15 months ago by

University of Manchester, UK

The following text is from UCSC's page on PhastCons / PhyloP (LINK). I think for the size of splice-sites that the fine grained PhyloP score might be most useful.

"PhastCons is a hidden Markov model-based method that estimates the
probability that each nucleotide belongs to a conserved element, based
on the multiple alignment. It considers not just each individual
alignment column, but also its flanking columns. By contrast, phyloP
separately measures conservation at individual columns, ignoring the
effects of their neighbors. As a consequence, the phyloP plots have a
less smooth appearance than the phastCons plots, with more "texture"
at individual sites. The two methods have different strengths and
weaknesses. PhastCons is sensitive to "runs" of conserved sites, and
is therefore effective for picking out conserved elements. PhyloP, on
the other hand, is more appropriate for evaluating signatures of
selection at particular nucleotides or classes of nucleotides (e.g.,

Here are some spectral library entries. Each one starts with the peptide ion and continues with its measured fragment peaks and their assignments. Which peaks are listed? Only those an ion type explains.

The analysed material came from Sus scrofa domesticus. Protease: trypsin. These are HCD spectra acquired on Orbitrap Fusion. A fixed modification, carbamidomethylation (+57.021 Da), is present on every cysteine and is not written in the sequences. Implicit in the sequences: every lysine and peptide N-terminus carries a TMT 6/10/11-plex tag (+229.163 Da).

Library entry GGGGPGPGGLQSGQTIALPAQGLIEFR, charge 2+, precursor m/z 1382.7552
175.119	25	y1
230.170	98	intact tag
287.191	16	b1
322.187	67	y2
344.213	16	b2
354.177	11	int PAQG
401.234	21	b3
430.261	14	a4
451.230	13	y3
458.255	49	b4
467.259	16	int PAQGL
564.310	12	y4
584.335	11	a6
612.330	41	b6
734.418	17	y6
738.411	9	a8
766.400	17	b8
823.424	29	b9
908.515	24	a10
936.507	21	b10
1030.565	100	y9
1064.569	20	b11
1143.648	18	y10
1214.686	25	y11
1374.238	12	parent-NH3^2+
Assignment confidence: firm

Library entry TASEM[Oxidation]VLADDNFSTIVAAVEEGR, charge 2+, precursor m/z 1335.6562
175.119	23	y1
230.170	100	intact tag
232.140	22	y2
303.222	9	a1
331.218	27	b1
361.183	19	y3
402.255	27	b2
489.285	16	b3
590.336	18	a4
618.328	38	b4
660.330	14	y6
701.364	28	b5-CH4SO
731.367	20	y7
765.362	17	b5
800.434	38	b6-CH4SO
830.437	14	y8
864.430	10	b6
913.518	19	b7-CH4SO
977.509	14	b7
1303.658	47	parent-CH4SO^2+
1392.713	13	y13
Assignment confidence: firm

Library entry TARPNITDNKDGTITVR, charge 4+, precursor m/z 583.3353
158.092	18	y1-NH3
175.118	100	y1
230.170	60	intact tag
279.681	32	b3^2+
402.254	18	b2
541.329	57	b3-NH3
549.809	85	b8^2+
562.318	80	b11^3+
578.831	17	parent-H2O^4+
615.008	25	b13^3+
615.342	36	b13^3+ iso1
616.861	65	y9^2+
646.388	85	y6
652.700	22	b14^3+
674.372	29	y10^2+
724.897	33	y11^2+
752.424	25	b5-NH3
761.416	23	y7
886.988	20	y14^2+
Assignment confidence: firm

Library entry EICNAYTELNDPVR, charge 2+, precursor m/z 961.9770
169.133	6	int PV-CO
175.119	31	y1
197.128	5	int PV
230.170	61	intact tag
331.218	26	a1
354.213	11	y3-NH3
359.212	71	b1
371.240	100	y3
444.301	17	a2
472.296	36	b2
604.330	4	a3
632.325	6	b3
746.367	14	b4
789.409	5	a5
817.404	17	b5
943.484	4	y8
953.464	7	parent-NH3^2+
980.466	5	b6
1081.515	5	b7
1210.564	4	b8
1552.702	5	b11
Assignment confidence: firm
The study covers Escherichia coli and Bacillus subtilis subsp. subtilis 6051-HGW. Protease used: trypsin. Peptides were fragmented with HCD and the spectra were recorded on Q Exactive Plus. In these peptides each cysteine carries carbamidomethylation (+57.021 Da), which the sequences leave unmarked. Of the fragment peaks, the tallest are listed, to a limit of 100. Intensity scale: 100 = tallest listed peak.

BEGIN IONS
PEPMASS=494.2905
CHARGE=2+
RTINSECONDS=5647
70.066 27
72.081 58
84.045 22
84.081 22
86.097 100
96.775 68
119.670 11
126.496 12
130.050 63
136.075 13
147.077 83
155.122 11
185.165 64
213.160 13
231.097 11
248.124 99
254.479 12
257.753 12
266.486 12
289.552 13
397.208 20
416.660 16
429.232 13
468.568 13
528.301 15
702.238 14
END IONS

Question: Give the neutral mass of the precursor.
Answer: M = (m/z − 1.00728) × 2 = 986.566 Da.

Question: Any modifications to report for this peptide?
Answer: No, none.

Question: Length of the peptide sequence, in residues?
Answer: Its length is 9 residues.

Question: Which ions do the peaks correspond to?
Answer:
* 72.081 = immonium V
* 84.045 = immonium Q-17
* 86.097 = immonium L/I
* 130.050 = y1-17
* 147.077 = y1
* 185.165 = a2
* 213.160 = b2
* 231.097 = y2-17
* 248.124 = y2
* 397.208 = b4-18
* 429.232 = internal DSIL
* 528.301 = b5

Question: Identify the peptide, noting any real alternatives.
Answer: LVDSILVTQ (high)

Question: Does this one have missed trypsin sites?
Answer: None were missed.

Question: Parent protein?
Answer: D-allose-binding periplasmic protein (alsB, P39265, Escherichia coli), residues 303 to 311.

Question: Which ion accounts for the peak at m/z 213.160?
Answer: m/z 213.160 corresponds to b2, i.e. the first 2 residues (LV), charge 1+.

third codon positions, or first positions of miRNA target sites)."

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link
written
15 months ago by
Ian ♦ **5.7k**
I used phyloP scores to build a 'risk score' algorithm in the past, purely because the scores are intuitive and measured as negative log10 p-values (I believe), with positive meaning more conserved and negative meaning less conserved. I used the scores as priors in a Bayesian regression model for the variants of interest, with the mean prior being the mean phyloP score for all bases across the genome. This had the effect of 'adjusting' the derived p-values and odds ratios from the model.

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